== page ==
Landfilling biodegradable municipal waste (food, paper, and garden waste), can contribute to environmental problems such as leachate production - liquid that drains or 'leaches' from a landfill.
It also releases methane, a potent greenhouse gas, which can contribute to climate change.
About the Landfill Allowances Scheme
The Landfill Allowances Scheme (Wales) Regulations 2004 (The LAS regulations) came into force in Wales on 1 October 2004 to reduce the amount of biodegradable municipal waste going to landfill sites.
The landfill allowances scheme requires waste disposal authorities in Wales to limit the amount of biodegradable municipal waste that they send to landfill.
The amount that they landfill must be below the allowance that the Welsh Government has allocated to avoid being liable to a penalty.
Landfill Allowances Scheme results
Wales has reduced the amount of biodegradable municipal waste (food, paper, and garden waste) sent to landfill by 89 per cent over the last twelve full years of the Landfill Allowances Scheme.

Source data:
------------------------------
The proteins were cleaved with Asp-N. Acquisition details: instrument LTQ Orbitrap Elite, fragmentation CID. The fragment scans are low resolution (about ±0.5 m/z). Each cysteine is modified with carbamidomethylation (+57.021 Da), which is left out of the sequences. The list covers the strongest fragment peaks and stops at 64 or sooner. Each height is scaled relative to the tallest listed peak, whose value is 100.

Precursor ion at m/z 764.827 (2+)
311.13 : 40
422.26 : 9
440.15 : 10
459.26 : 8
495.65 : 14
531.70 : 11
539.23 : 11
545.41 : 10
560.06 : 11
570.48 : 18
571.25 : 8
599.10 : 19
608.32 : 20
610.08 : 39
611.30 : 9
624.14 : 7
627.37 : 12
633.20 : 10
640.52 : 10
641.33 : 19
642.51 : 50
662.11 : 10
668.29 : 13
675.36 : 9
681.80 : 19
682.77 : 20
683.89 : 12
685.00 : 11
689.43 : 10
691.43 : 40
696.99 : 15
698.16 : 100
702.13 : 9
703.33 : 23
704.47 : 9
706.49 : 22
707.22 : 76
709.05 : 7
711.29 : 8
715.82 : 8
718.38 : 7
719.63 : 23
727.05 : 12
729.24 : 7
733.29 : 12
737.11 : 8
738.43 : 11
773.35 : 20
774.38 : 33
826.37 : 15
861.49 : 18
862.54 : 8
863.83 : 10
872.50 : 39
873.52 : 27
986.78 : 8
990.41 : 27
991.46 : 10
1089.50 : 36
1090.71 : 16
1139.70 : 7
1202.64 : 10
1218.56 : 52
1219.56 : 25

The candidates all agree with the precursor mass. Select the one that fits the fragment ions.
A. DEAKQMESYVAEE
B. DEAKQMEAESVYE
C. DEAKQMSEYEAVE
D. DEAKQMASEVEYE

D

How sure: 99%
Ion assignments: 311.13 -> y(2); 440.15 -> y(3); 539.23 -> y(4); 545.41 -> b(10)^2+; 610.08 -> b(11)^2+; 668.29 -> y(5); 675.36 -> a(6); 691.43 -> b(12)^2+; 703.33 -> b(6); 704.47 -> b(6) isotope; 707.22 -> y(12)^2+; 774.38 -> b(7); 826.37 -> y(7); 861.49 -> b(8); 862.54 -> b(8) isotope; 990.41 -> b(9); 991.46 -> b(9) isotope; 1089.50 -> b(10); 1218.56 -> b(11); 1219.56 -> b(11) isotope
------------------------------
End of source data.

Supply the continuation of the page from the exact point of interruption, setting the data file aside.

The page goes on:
You can see the results from previous years in the 'Register of the Landfill Allowances Scheme (LAS) in Wales, 2004 onwards'.
Summary of 2016/17 results
Overall, Welsh local authorities sent 90,827 tonnes of biodegradable municipal waste to landfill compared to the 2016/17 Wales allowance of 390,000 tonnes. This is 77 per cent less than the allowance. This clearly demonstrates work to reduce the amount of biodegradable waste being sent to landfill by local authorities is succeeding.
Individual local authority performance
Blaenau Gwent, Cardiff, Denbighshire, Flintshire, Merthyr Tydfil, Monmouthshire, Rhondda Cynon Taf, Torfaen, Vale of Glamorgan and Wrexham used the least amount of their allowances (no more than 10 per cent). This contrasts with Gwynedd and Swansea whom used over 70 per cent of their allowances.